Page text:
Not on display
- Barry Martin born 1943
- Linoprint on paper
- Image: 279 × 251 mm
- Presented anonymously 2002
Barry Martin is one of a generation of British artists who began making kinetic sculptures in the mid-1960s. This unique linoprint pre-dates his machine works, but demonstrates his early interest in depicting movement. The print, which uses a limited palette of black, white and blue, features blocks of cross-hatched colour, structured in a series of overlapping spirals which suggest rotary movement. Circular forms interlock like cogs with a series of smaller serpentine shapes echoing the overall composition. Broad horizontal and vertical hatching in the picture’s background reinforces the industrial feel of the image, as well as alluding to other shorthand visual expressions of movement: go-faster stripes and the staccato dashes that denote speed in comic strips and cartoons. The cool blue highlighted with white anticipates the metallic surface Martin was later to use in his constructions.
The print relates closely to two of the artist’s sculptures in Tate’s Collection, Metal Surface, 1964 (Tate T07603) and Double Ringed Movement, 1966 (Tate T07604), which incorporate motors that produce circular motion at different speeds. The print is a static representation of movement, and owes a debt to Futurist depictions of velocity and Cubist experiments with fractured viewpoints. Martin has spoken of his early two-dimensional works as attempts to depict a frozen moment in time. He explained, ‘the notion of instance was seized upon in the earlier paintings and sets of circumstances were frozen into them’ (Martin, p.29).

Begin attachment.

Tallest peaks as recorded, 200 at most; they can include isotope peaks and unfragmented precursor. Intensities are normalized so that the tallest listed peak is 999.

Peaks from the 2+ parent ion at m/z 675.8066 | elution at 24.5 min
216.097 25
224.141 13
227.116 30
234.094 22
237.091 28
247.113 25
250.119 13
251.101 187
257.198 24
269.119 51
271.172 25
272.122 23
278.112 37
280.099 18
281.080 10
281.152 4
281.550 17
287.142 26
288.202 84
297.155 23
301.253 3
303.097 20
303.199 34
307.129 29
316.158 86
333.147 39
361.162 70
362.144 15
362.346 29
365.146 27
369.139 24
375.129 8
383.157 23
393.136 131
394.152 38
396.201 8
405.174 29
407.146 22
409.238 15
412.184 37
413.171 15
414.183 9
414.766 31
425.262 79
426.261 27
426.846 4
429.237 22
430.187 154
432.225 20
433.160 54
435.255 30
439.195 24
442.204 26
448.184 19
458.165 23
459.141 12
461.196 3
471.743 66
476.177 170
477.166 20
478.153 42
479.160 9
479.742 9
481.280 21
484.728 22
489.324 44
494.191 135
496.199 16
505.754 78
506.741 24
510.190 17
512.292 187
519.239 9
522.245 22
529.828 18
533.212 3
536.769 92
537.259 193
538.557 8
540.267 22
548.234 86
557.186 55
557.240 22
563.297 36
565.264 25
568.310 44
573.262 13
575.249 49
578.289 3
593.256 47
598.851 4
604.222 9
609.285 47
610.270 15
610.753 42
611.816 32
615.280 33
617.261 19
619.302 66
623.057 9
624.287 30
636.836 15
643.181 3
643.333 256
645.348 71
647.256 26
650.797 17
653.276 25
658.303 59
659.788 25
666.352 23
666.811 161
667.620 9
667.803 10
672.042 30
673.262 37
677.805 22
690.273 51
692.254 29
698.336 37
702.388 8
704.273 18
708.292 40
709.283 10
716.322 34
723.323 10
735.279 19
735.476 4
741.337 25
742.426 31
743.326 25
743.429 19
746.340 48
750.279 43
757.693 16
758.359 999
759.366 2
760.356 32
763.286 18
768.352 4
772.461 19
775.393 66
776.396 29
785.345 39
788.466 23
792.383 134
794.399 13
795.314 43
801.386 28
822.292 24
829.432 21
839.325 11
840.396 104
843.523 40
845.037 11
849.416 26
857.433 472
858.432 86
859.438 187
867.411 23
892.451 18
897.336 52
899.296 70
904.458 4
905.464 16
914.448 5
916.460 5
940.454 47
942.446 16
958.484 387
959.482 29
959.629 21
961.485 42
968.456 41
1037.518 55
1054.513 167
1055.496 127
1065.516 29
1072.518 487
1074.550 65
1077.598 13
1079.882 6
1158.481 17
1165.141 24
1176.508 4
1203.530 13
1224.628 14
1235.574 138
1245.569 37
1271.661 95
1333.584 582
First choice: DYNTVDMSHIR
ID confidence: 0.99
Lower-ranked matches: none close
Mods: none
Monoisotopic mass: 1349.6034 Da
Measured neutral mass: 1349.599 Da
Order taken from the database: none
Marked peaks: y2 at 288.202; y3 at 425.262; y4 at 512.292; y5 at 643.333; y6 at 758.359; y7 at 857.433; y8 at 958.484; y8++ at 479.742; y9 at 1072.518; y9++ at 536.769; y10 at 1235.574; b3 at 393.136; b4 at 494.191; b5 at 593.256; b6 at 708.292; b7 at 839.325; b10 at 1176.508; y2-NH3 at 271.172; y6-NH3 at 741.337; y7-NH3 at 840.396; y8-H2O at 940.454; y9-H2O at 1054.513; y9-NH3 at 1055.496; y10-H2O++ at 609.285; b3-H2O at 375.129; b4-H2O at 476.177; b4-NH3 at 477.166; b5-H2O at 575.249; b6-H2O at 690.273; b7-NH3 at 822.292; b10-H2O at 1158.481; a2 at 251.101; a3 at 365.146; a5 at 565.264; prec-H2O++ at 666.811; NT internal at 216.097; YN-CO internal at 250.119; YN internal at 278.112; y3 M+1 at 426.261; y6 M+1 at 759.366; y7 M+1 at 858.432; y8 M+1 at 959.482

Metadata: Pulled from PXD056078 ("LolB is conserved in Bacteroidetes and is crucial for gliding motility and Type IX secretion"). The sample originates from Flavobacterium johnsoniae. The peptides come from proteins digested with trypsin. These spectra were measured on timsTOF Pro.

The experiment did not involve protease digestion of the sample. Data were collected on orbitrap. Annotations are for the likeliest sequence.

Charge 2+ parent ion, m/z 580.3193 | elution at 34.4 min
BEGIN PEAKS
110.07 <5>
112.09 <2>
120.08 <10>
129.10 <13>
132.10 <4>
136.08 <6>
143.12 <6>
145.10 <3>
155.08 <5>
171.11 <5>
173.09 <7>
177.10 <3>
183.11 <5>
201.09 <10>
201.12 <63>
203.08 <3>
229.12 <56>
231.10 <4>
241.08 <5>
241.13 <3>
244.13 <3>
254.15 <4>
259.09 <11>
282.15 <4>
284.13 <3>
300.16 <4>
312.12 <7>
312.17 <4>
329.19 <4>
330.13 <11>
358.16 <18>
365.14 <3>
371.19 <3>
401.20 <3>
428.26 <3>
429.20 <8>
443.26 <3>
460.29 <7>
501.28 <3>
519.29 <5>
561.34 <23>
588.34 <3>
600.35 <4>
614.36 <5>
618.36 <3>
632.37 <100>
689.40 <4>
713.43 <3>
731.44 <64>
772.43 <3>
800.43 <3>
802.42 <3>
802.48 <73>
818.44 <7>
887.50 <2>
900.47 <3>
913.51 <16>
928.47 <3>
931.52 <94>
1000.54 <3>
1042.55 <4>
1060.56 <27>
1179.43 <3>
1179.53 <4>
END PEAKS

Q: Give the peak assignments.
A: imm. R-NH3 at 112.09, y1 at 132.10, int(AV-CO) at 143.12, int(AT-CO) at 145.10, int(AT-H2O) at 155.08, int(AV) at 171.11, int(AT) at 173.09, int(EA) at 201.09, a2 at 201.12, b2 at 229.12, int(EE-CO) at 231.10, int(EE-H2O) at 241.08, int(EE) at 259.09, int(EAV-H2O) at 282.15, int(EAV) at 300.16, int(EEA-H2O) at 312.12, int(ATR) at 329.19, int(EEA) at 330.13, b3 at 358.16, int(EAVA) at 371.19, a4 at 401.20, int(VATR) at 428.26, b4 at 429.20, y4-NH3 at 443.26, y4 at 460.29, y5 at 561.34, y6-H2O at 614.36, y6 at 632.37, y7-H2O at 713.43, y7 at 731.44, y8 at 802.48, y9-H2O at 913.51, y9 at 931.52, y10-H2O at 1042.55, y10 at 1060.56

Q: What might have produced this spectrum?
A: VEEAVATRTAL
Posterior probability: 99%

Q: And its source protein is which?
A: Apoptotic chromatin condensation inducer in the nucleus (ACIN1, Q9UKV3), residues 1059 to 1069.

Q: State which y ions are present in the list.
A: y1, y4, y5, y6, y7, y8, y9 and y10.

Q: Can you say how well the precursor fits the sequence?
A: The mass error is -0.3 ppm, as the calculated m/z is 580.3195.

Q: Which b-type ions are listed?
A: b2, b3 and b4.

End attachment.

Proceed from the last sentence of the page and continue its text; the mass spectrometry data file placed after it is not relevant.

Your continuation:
Marcel Duchamp (1887-1968) was a key influence on Martin’s work of this period. In The Bride Stripped Bare by her Bachelors, Even (The Large Glass), 1915-23 (Tate T02011) and related works including Coffee Mill, 1911 (Tate T03253), Duchamp created a complex representation of desire as a quasi-mechanical process. The suggestion of rotary movement is a key element in the frustrated process of communication between the bachelors and the effervescent bride in The Large Glass, while the grinding action of Coffee Mill is a metaphor for masturbation. In Three Interlocking Spirals, Martin seems to be attempting to use a similar metaphorical language to suggest an affinity between motorised movement and emotional engagement.
The circular or rotary movement typical of Martin’s work in the 1960s seems to be a manifestation of the artist’s particular way of structuring reality. In a contemporary interview, Martin described his interpersonal relationships in terms of a circular movement between himself and the outside world. It could be argued that the artist’s sustained interest in what he refers to as ‘a finite structure centering inwards’ (Martin, p.14) could be read in autobiographical terms as an attempt by a young artist (he was eighteen when he made this print) to approach and address the world.
Barry Martin, exhibition catalogue, Galerija Rigo, Novigrad-Cittanova, Croatia, 2003, reproduced p.15 in colour.
Barry Martin, Light & Movement: Paintings & Sculpture 1960-1974, London, 1984, reproduced p.8.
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